RALEIGH, N.C. (WTVD) -- There's a new turn in the more than decade-long saga involving state government workers and their health care premiums.
This week, State Treasurer Dale Folwell filed a writ of prohibition to overturn a 2022 N.C. Supreme Court ruling that sided with the retirees in their ongoing litigation seeking premium-free retirement benefits.
The saga dates back to 2011 when the General Assembly voted to allow the state's health care provider to start charging premiums. Retirees sued in 2012, and it became a class action lawsuit in 2016. The case made its way through the courts before the N.C. Court of Appeals unanimously ruled against them in 2019.
In 2022, however, the N.C. Supreme Court overturned that appellate court ruling, meaning the lawsuit could move forward once again.
Folwell is now trying to have that 2022 decision thrown away, saying it would cost North Carolina taxpayers billions of dollars.
"We're keepers of the public purse. And in this particular case, we're trying to be the protectors of the public purse," he said.
Tim O'Connell, who runs the association for retired state workers, says it's about the government going back on its promise.
"I would say this is really about loyal retirees of North Carolina, that did the work with an agreement that when they signed on and were vested, this was the agreement that they came to work for the state of North Carolina under," O'Connell said.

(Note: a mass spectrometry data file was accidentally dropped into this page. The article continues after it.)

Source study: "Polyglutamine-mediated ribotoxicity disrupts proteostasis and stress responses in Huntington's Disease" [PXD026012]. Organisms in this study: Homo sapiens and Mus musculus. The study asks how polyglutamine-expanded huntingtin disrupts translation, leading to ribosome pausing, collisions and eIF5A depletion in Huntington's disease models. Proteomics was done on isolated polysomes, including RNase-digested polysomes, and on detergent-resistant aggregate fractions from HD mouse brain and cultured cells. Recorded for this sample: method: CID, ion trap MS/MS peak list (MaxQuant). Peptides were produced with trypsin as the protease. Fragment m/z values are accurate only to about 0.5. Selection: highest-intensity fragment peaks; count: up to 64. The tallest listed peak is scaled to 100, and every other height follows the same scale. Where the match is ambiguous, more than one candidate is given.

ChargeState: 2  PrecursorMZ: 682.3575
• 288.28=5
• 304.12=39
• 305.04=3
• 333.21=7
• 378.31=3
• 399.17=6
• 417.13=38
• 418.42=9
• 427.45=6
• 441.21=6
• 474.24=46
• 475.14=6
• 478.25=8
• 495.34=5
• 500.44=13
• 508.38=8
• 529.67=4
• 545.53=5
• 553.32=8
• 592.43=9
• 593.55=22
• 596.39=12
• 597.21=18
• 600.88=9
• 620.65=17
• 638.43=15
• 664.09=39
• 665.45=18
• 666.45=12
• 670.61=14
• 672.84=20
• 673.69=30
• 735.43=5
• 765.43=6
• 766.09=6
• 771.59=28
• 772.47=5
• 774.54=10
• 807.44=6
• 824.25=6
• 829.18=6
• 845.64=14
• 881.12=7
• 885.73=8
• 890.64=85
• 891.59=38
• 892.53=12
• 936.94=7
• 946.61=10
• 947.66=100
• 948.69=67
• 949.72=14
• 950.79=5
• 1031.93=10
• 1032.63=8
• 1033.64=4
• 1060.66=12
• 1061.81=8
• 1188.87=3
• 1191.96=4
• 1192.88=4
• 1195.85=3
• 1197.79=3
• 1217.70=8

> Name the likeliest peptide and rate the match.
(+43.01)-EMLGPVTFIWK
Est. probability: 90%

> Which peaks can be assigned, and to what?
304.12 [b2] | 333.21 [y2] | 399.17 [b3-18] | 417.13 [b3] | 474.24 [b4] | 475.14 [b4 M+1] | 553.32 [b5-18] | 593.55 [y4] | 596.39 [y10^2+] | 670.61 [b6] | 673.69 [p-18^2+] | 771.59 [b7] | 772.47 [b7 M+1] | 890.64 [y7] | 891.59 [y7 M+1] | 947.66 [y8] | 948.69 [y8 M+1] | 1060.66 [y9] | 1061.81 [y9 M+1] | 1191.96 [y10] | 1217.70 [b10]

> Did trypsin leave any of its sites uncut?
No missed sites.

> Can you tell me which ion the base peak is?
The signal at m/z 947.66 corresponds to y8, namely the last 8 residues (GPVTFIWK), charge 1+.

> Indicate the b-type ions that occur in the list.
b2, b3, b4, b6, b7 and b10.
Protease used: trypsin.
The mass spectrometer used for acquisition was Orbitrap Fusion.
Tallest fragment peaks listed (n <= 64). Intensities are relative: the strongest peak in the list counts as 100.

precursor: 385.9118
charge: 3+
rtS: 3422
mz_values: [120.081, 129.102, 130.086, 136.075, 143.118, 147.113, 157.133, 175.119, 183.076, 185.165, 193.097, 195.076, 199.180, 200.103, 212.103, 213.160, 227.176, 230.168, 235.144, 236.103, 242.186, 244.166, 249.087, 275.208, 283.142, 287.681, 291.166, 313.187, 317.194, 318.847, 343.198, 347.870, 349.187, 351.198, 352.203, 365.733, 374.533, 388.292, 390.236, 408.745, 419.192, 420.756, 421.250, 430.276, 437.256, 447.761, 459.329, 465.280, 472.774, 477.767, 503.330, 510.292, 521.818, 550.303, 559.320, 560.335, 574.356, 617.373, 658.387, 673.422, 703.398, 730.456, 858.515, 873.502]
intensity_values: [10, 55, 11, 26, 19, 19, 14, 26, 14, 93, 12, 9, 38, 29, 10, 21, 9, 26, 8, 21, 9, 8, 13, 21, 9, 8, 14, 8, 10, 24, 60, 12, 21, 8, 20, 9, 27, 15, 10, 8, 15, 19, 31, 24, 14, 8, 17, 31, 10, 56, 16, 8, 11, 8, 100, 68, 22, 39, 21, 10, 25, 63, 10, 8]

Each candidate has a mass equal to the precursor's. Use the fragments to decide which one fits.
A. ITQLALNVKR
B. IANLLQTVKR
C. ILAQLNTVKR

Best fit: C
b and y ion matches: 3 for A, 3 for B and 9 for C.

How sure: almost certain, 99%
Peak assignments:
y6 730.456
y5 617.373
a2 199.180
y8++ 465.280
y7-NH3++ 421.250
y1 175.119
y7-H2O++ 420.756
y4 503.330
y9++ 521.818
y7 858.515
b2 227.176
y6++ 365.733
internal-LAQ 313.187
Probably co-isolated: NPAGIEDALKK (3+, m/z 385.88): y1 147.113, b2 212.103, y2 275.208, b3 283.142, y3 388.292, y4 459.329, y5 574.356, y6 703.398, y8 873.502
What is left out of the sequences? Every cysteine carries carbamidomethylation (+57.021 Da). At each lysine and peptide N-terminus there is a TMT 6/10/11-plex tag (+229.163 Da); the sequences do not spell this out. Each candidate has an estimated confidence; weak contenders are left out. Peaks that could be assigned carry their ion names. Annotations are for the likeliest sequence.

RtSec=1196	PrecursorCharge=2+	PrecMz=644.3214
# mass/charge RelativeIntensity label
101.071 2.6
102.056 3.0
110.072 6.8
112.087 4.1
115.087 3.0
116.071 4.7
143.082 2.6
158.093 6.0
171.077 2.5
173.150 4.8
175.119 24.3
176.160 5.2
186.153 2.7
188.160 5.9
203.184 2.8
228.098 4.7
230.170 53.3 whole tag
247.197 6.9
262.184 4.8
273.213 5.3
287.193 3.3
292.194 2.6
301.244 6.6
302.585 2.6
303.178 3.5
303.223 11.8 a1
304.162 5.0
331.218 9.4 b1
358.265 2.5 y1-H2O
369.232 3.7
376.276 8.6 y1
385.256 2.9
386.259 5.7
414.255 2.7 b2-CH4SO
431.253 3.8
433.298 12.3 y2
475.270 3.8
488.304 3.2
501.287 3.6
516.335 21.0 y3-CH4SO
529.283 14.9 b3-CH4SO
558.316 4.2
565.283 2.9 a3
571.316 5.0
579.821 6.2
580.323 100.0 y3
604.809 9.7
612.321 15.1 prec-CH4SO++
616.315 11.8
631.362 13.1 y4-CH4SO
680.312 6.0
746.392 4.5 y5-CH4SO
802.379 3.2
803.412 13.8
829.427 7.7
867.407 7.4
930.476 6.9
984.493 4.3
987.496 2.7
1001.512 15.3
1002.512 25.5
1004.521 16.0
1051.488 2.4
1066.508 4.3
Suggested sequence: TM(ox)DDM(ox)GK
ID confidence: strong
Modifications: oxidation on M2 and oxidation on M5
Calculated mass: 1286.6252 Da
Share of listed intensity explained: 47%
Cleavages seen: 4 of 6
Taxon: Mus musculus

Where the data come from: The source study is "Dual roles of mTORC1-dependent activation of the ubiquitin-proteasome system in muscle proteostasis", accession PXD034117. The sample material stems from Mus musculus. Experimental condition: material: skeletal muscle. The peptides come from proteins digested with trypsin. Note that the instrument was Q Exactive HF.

Folwell says the retired workers are still covered under a zero-cost Medicare plan, but maintaining the original plan would hamstring the state financially in the big picture.
"We're trying to do the most good for the most number of people as it related to keeping this plan around, not just for this generation of public service workers, but the next generation of public service workers," Folwell said.
The writ, filed in a now-Republican-controlled Supreme Court, is another attempt to overrule the decisions of the previous, Democratic-controlled court. This current court has shown a willingness to overturn recent decisions, including cases involving voter I.D. laws and redistricting.
There's no timeline on when the N.C. Supreme Court may respond to the writ filed this week.